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Analyzing Accidents of Jamming Body Parts in Doors

[+] Author Affiliations
Yotaro Hatamura

Kogakuin University, Tokyo, Japan

Masumi Sekita

Hatamura Institute for the Advancement of Technology, Tokyo, Japan

Paper No. DETC2005-84542, pp. 219-224; 6 pages
doi:10.1115/DETC2005-84542
From:
  • ASME 2005 International Design Engineering Technical Conferences and Computers and Information in Engineering Conference
  • Volume 2: 31st Design Automation Conference, Parts A and B
  • Long Beach, California, USA, September 24–28, 2005
  • Conference Sponsors: Design Engineering Division and Computers and Information in Engineering Division
  • ISBN: 0-7918-4739-X | eISBN: 0-7918-3766-1
  • Copyright © 2005 by ASME

abstract

On March 26, 2004, a six-year-old boy ran into an automatic revolving door when it was about to close. The door caught the boy’s head and killed him. The accident immediately caught the attention of mass media, police, government, and the people. Amidst all the opinions and talks about how dangerous these automatic revolving doors are and how safety measures should be installed, we organized a group of volunteers to analyze the dynamics of the accident to measure the forces, door velocity, acceleration, and if available, the driving current and voltage of the motors. The group not only studied the same door that caused the fatal accident but it also ran the same series of tests on a smaller size power-assisted revolving door, an automatic sliding door, an elevator door, a building shutter, a commuter train door, a bullet train door, an automatic sliding door on an automobile, and its power window. With the safety mechanisms disabled, we measured an impact force of 548kgf on a dummy head of a 3-year old when it was jammed between the revolving door edge and the door frame. The human scull of a child crushes at only 100kgf and our results show that in addition to this large automatic revolving door, the smaller size power-assisted revolving door, the shutter, and manually closing automobile doors generate forces that exceed this limit. These doors inherit the danger of causing fatal accidents.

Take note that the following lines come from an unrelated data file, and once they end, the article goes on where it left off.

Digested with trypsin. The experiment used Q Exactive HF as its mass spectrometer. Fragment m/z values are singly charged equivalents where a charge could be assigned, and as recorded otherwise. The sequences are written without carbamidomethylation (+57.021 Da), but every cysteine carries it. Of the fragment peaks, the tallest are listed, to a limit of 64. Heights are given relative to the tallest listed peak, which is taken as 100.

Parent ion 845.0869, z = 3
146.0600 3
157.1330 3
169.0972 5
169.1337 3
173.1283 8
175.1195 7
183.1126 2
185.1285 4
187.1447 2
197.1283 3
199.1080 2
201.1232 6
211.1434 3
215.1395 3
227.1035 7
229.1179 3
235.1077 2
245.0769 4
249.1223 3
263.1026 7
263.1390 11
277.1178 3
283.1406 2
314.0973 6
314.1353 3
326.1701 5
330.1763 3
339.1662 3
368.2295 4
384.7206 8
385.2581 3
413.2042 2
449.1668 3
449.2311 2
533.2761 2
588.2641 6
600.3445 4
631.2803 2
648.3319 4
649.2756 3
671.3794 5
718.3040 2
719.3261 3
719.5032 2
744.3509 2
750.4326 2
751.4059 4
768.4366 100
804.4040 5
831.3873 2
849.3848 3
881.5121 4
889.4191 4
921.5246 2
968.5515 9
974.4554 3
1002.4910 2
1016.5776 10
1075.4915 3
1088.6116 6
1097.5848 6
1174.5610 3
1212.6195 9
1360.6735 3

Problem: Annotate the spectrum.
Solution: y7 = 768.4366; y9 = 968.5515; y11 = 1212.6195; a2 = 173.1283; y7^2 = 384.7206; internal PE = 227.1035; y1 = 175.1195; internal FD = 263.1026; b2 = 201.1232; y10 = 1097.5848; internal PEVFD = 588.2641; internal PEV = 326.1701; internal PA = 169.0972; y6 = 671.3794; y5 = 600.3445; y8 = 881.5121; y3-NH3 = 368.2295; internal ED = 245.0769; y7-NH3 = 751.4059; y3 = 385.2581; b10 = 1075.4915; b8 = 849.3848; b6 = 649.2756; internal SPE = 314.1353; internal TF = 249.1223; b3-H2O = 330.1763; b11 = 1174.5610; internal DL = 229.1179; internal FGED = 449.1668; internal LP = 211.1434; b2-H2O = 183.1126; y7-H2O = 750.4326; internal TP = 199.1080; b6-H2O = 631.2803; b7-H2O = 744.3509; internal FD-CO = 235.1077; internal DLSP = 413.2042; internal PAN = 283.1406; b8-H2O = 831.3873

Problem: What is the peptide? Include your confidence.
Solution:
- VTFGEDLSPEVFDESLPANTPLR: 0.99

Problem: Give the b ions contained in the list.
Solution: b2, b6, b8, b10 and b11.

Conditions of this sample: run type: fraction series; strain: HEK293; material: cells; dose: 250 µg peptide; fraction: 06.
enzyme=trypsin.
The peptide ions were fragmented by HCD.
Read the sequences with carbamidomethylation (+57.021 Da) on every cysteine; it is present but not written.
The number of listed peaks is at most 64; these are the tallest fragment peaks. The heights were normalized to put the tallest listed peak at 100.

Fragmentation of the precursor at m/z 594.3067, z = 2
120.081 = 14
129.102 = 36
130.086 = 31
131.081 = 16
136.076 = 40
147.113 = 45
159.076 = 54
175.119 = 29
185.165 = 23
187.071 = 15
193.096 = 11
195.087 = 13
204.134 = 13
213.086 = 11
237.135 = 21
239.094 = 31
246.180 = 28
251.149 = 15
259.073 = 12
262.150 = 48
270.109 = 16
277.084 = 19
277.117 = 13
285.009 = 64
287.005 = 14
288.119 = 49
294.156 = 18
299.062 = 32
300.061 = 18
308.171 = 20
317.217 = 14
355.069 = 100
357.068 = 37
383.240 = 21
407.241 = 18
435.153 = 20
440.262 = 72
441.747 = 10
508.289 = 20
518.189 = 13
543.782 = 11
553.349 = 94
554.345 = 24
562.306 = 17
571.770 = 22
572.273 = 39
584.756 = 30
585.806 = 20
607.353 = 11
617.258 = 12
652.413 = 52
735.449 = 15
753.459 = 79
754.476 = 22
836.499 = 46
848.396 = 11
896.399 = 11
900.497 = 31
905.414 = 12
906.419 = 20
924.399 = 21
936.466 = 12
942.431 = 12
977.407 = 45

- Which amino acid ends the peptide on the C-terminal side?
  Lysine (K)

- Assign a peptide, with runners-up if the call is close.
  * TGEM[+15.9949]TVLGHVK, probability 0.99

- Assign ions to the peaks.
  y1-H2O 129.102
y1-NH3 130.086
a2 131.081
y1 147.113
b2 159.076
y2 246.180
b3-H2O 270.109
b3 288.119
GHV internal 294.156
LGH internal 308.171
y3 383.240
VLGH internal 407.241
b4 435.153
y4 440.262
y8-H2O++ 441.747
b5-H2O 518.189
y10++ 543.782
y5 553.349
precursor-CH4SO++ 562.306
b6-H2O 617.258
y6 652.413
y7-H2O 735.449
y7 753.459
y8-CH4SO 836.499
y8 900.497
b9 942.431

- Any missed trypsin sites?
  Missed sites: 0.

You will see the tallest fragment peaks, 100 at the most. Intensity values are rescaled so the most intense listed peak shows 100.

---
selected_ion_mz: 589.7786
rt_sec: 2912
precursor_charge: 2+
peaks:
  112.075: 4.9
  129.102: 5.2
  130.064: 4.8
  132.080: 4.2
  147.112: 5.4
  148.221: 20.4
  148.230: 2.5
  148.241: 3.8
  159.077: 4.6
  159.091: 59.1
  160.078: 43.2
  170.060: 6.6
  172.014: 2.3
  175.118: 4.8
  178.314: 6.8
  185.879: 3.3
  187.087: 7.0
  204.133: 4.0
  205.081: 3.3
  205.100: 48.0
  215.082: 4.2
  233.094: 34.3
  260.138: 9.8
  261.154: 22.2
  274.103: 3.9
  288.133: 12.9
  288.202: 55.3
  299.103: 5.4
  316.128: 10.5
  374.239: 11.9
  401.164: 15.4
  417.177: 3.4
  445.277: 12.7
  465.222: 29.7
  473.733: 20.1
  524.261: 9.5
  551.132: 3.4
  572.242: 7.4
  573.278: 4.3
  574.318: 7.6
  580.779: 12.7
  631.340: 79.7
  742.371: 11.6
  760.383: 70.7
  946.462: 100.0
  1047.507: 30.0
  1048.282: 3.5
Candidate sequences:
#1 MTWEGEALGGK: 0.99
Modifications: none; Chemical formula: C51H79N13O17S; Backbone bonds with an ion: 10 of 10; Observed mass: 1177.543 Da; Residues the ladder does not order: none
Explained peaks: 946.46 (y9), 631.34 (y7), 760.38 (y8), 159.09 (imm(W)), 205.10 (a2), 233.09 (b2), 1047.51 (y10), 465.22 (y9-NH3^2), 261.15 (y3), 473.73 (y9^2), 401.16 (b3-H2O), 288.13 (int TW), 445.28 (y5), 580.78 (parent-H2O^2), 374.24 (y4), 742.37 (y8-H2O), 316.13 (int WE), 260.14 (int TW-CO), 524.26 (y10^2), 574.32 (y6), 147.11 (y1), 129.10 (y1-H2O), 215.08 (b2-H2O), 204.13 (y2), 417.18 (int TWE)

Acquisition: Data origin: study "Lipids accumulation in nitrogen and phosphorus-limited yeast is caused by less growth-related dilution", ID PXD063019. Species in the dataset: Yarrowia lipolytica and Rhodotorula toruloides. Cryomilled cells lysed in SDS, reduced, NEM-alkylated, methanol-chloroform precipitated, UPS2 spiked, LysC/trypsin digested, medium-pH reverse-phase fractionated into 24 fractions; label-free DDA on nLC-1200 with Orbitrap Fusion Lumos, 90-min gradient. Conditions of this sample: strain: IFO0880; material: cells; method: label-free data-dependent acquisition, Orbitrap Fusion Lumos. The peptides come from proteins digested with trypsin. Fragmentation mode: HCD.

Copyright © 2005 by ASME
Topics: Doors , Accidents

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